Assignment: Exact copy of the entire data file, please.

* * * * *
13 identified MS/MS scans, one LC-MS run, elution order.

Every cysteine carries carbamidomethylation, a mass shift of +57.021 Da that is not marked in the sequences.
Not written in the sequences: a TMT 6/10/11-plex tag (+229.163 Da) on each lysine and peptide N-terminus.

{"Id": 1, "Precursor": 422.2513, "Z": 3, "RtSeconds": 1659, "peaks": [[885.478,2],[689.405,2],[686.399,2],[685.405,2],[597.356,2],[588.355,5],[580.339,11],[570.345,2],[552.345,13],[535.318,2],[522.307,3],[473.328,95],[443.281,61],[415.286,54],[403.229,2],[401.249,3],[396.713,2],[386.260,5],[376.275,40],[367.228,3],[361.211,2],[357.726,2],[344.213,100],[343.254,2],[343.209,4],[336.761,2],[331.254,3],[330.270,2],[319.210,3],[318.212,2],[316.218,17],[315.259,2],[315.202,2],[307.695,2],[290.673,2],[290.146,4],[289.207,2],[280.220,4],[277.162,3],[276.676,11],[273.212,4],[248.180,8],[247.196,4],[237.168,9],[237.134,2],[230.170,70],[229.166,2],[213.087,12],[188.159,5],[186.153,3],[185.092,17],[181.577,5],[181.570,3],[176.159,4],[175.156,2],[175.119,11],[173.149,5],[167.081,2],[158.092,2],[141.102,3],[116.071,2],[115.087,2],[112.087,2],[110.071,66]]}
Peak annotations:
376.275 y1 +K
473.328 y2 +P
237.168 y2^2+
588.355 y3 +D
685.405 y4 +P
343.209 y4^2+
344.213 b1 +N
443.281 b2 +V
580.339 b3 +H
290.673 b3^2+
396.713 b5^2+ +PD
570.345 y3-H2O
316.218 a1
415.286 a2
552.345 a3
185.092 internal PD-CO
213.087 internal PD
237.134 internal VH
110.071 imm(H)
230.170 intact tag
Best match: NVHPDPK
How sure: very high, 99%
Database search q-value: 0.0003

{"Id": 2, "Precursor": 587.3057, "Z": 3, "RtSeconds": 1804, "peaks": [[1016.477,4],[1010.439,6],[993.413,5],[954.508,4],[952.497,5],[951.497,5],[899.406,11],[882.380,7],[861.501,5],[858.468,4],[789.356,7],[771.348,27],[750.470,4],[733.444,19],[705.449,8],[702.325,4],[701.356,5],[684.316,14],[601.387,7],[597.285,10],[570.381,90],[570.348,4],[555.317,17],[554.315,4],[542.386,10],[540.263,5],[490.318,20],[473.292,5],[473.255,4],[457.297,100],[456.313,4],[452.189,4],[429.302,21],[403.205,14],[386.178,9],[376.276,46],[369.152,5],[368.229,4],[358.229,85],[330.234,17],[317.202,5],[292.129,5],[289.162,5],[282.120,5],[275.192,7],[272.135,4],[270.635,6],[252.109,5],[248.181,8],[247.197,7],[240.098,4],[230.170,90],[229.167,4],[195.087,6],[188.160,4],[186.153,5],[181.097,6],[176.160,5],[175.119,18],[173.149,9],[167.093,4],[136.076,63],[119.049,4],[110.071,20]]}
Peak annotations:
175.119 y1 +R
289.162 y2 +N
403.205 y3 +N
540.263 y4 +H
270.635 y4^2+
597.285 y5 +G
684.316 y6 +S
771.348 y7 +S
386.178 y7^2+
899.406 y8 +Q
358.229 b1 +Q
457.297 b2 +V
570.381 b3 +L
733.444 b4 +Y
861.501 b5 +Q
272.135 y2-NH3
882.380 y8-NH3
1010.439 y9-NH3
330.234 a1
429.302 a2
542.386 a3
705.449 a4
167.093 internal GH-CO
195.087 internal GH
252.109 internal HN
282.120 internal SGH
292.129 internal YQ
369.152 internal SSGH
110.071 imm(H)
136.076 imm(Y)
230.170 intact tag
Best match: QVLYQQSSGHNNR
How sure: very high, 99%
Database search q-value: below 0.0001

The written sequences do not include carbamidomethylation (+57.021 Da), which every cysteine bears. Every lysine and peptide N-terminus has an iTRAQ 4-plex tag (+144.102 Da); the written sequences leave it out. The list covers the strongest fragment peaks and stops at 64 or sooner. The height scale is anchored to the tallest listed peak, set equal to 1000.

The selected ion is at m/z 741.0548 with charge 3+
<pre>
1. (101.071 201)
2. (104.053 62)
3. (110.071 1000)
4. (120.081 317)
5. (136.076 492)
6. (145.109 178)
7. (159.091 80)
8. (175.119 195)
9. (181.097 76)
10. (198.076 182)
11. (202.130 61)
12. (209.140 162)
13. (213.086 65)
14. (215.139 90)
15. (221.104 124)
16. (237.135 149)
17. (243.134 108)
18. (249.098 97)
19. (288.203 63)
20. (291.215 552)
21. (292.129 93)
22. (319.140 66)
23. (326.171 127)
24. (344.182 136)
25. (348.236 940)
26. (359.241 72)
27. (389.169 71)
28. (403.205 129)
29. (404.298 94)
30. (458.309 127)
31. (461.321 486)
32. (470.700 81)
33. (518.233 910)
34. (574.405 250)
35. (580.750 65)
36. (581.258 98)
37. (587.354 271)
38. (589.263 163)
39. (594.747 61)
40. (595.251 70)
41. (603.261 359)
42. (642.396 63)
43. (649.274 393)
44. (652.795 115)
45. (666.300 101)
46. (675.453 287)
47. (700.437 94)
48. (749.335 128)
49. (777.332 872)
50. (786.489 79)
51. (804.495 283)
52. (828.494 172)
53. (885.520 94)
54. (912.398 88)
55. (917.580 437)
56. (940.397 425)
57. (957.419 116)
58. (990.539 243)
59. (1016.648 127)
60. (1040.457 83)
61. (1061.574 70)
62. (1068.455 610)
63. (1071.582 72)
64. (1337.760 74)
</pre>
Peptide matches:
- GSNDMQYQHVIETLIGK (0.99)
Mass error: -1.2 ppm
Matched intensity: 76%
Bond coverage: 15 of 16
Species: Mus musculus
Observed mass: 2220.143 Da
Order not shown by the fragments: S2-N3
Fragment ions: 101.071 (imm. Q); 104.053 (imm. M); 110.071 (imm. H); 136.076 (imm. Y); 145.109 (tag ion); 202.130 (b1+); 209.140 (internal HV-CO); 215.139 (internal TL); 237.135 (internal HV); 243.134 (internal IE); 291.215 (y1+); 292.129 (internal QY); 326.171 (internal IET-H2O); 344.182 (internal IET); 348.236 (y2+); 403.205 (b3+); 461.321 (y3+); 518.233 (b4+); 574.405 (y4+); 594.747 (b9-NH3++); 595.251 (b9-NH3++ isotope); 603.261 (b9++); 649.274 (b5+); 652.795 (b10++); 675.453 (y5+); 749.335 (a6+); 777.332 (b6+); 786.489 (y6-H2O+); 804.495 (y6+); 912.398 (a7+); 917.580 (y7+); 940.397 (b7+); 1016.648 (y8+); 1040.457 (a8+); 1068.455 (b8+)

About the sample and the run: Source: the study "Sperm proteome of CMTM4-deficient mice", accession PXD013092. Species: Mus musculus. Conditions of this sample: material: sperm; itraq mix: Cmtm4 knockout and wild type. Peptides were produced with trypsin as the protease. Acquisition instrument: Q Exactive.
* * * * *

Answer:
13 identified MS/MS scans, one LC-MS run, elution order.

Every cysteine carries carbamidomethylation, a mass shift of +57.021 Da that is not marked in the sequences.
Not written in the sequences: a TMT 6/10/11-plex tag (+229.163 Da) on each lysine and peptide N-terminus.

{"Id": 1, "Precursor": 422.2513, "Z": 3, "RtSeconds": 1659, "peaks": [[885.478,2],[689.405,2],[686.399,2],[685.405,2],[597.356,2],[588.355,5],[580.339,11],[570.345,2],[552.345,13],[535.318,2],[522.307,3],[473.328,95],[443.281,61],[415.286,54],[403.229,2],[401.249,3],[396.713,2],[386.260,5],[376.275,40],[367.228,3],[361.211,2],[357.726,2],[344.213,100],[343.254,2],[343.209,4],[336.761,2],[331.254,3],[330.270,2],[319.210,3],[318.212,2],[316.218,17],[315.259,2],[315.202,2],[307.695,2],[290.673,2],[290.146,4],[289.207,2],[280.220,4],[277.162,3],[276.676,11],[273.212,4],[248.180,8],[247.196,4],[237.168,9],[237.134,2],[230.170,70],[229.166,2],[213.087,12],[188.159,5],[186.153,3],[185.092,17],[181.577,5],[181.570,3],[176.159,4],[175.156,2],[175.119,11],[173.149,5],[167.081,2],[158.092,2],[141.102,3],[116.071,2],[115.087,2],[112.087,2],[110.071,66]]}
Peak annotations:
376.275 y1 +K
473.328 y2 +P
237.168 y2^2+
588.355 y3 +D
685.405 y4 +P
343.209 y4^2+
344.213 b1 +N
443.281 b2 +V
580.339 b3 +H
290.673 b3^2+
396.713 b5^2+ +PD
570.345 y3-H2O
316.218 a1
415.286 a2
552.345 a3
185.092 internal PD-CO
213.087 internal PD
237.134 internal VH
110.071 imm(H)
230.170 intact tag
Best match: NVHPDPK
How sure: very high, 99%
Database search q-value: 0.0003

{"Id": 2, "Precursor": 587.3057, "Z": 3, "RtSeconds": 1804, "peaks": [[1016.477,4],[1010.439,6],[993.413,5],[954.508,4],[952.497,5],[951.497,5],[899.406,11],[882.380,7],[861.501,5],[858.468,4],[789.356,7],[771.348,27],[750.470,4],[733.444,19],[705.449,8],[702.325,4],[701.356,5],[684.316,14],[601.387,7],[597.285,10],[570.381,90],[570.348,4],[555.317,17],[554.315,4],[542.386,10],[540.263,5],[490.318,20],[473.292,5],[473.255,4],[457.297,100],[456.313,4],[452.189,4],[429.302,21],[403.205,14],[386.178,9],[376.276,46],[369.152,5],[368.229,4],[358.229,85],[330.234,17],[317.202,5],[292.129,5],[289.162,5],[282.120,5],[275.192,7],[272.135,4],[270.635,6],[252.109,5],[248.181,8],[247.197,7],[240.098,4],[230.170,90],[229.167,4],[195.087,6],[188.160,4],[186.153,5],[181.097,6],[176.160,5],[175.119,18],[173.149,9],[167.093,4],[136.076,63],[119.049,4],[110.071,20]]}
Peak annotations:
175.119 y1 +R
289.162 y2 +N
403.205 y3 +N
540.263 y4 +H
270.635 y4^2+
597.285 y5 +G
684.316 y6 +S
771.348 y7 +S
386.178 y7^2+
899.406 y8 +Q
358.229 b1 +Q
457.297 b2 +V
570.381 b3 +L
733.444 b4 +Y
861.501 b5 +Q
272.135 y2-NH3
882.380 y8-NH3
1010.439 y9-NH3
330.234 a1
429.302 a2
542.386 a3
705.449 a4
167.093 internal GH-CO
195.087 internal GH
252.109 internal HN
282.120 internal SGH
292.129 internal YQ
369.152 internal SSGH
110.071 imm(H)
136.076 imm(Y)
230.170 intact tag
Best match: QVLYQQSSGHNNR
How sure: very high, 99%
Database search q-value: below 0.0001

The written sequences do not include carbamidomethylation (+57.021 Da), which every cysteine bears. Every lysine and peptide N-terminus has an iTRAQ 4-plex tag (+144.102 Da); the written sequences leave it out. The list covers the strongest fragment peaks and stops at 64 or sooner. The height scale is anchored to the tallest listed peak, set equal to 1000.

The selected ion is at m/z 741.0548 with charge 3+
<pre>
1. (101.071 201)
2. (104.053 62)
3. (110.071 1000)
4. (120.081 317)
5. (136.076 492)
6. (145.109 178)
7. (159.091 80)
8. (175.119 195)
9. (181.097 76)
10. (198.076 182)
11. (202.130 61)
12. (209.140 162)
13. (213.086 65)
14. (215.139 90)
15. (221.104 124)
16. (237.135 149)
17. (243.134 108)
18. (249.098 97)
19. (288.203 63)
20. (291.215 552)
21. (292.129 93)
22. (319.140 66)
23. (326.171 127)
24. (344.182 136)
25. (348.236 940)
26. (359.241 72)
27. (389.169 71)
28. (403.205 129)
29. (404.298 94)
30. (458.309 127)
31. (461.321 486)
32. (470.700 81)
33. (518.233 910)
34. (574.405 250)
35. (580.750 65)
36. (581.258 98)
37. (587.354 271)
38. (589.263 163)
39. (594.747 61)
40. (595.251 70)
41. (603.261 359)
42. (642.396 63)
43. (649.274 393)
44. (652.795 115)
45. (666.300 101)
46. (675.453 287)
47. (700.437 94)
48. (749.335 128)
49. (777.332 872)
50. (786.489 79)
51. (804.495 283)
52. (828.494 172)
53. (885.520 94)
54. (912.398 88)
55. (917.580 437)
56. (940.397 425)
57. (957.419 116)
58. (990.539 243)
59. (1016.648 127)
60. (1040.457 83)
61. (1061.574 70)
62. (1068.455 610)
63. (1071.582 72)
64. (1337.760 74)
</pre>
Peptide matches:
- GSNDMQYQHVIETLIGK (0.99)
Mass error: -1.2 ppm
Matched intensity: 76%
Bond coverage: 15 of 16
Species: Mus musculus
Observed mass: 2220.143 Da
Order not shown by the fragments: S2-N3
Fragment ions: 101.071 (imm. Q); 104.053 (imm. M); 110.071 (imm. H); 136.076 (imm. Y); 145.109 (tag ion); 202.130 (b1+); 209.140 (internal HV-CO); 215.139 (internal TL); 237.135 (internal HV); 243.134 (internal IE); 291.215 (y1+); 292.129 (internal QY); 326.171 (internal IET-H2O); 344.182 (internal IET); 348.236 (y2+); 403.205 (b3+); 461.321 (y3+); 518.233 (b4+); 574.405 (y4+); 594.747 (b9-NH3++); 595.251 (b9-NH3++ isotope); 603.261 (b9++); 649.274 (b5+); 652.795 (b10++); 675.453 (y5+); 749.335 (a6+); 777.332 (b6+); 786.489 (y6-H2O+); 804.495 (y6+); 912.398 (a7+); 917.580 (y7+); 940.397 (b7+); 1016.648 (y8+); 1040.457 (a8+); 1068.455 (b8+)

About the sample and the run: Source: the study "Sperm proteome of CMTM4-deficient mice", accession PXD013092. Species: Mus musculus. Conditions of this sample: material: sperm; itraq mix: Cmtm4 knockout and wild type. Peptides were produced with trypsin as the protease. Acquisition instrument: Q Exactive.